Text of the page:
3. I have been endlessly inspired by Milla and other amazing blog friends, not only for the fun finds that they share, but for the attitude in which they do it. The first time I ever commented on Milla’s blog was on a post where she talked about how style, rather than being a weapon to use against ourselves or other women, can actually be a really important part of self expression…a form of every day art. This has always been the reason I dress as I do (which defies categorization but can be described with adjectives like funky and vintage)…the morning’s routine is sometimes the only dose of creativity I have during the day.
In the spirit of all this, and while I ease gradually into more self portraits, I thought I would start with sharing a piece of my personal style that those who know me will recognize, but I don’t think that anyone really knows the significance of.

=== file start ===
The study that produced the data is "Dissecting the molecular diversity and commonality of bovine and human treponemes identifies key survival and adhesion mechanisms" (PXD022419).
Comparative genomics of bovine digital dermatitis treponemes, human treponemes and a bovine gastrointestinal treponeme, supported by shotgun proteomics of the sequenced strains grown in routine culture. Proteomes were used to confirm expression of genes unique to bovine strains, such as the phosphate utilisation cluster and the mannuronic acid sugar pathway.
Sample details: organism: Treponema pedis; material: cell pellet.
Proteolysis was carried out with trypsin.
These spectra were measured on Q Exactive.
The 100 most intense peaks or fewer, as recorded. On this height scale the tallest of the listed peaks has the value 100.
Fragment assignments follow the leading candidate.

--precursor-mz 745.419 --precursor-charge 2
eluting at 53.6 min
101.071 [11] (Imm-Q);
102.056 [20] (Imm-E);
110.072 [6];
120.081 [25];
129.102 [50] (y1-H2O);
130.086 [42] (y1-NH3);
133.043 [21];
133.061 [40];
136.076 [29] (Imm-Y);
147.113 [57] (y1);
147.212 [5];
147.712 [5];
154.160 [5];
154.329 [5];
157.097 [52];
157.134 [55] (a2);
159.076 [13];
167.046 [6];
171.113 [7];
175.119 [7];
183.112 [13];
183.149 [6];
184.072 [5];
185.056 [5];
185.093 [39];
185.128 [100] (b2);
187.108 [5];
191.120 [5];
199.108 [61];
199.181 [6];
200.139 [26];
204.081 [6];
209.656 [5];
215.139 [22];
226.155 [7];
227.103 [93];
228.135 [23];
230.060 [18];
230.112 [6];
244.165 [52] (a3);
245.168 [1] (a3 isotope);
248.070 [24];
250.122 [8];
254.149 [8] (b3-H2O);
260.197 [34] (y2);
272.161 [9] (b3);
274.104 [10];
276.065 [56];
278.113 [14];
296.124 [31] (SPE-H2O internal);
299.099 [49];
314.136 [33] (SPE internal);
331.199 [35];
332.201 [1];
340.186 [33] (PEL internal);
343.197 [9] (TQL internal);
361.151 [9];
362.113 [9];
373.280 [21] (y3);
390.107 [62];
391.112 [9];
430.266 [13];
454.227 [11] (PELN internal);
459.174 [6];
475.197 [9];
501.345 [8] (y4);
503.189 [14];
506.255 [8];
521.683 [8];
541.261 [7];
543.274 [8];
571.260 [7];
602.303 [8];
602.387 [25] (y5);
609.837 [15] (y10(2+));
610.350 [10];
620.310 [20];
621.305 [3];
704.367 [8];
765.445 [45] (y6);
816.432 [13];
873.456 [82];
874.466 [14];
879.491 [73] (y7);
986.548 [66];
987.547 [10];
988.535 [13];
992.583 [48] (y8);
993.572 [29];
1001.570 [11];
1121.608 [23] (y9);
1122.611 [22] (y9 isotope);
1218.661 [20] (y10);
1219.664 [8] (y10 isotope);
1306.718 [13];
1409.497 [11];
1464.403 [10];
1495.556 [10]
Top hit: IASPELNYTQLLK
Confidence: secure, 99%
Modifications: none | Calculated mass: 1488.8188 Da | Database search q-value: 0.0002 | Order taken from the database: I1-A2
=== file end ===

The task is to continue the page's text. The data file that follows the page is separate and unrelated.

Giddiness. All that’s left from the two bags I found at a junk sale…many of the beauts I used for art and gifts.
Years ago (sometime in the 20th century) a dear friend and I would talk about why we liked things like old boxes, trunks, keyholes and skeleton keys…it was the secret stuff that might be held within, and gained access to with the right unlocking. Think about it for a second, and you can run pretty far with this metaphor. As within, so without.
My current favorite to wear. The teeth at the bottom are set at an angle. Mystery!
I have been collecting keys for years, and have also seen the rise in the popularity of key jewelry, especially in steampunk culture. Even Macy’s jumped on the bandwagon with platinum “skeleton” keys, fashioned with diamonds. Maybe I’m lazy, maybe I’m boring, maybe I’m still too much of a tomboy, but I like my key adornments plain.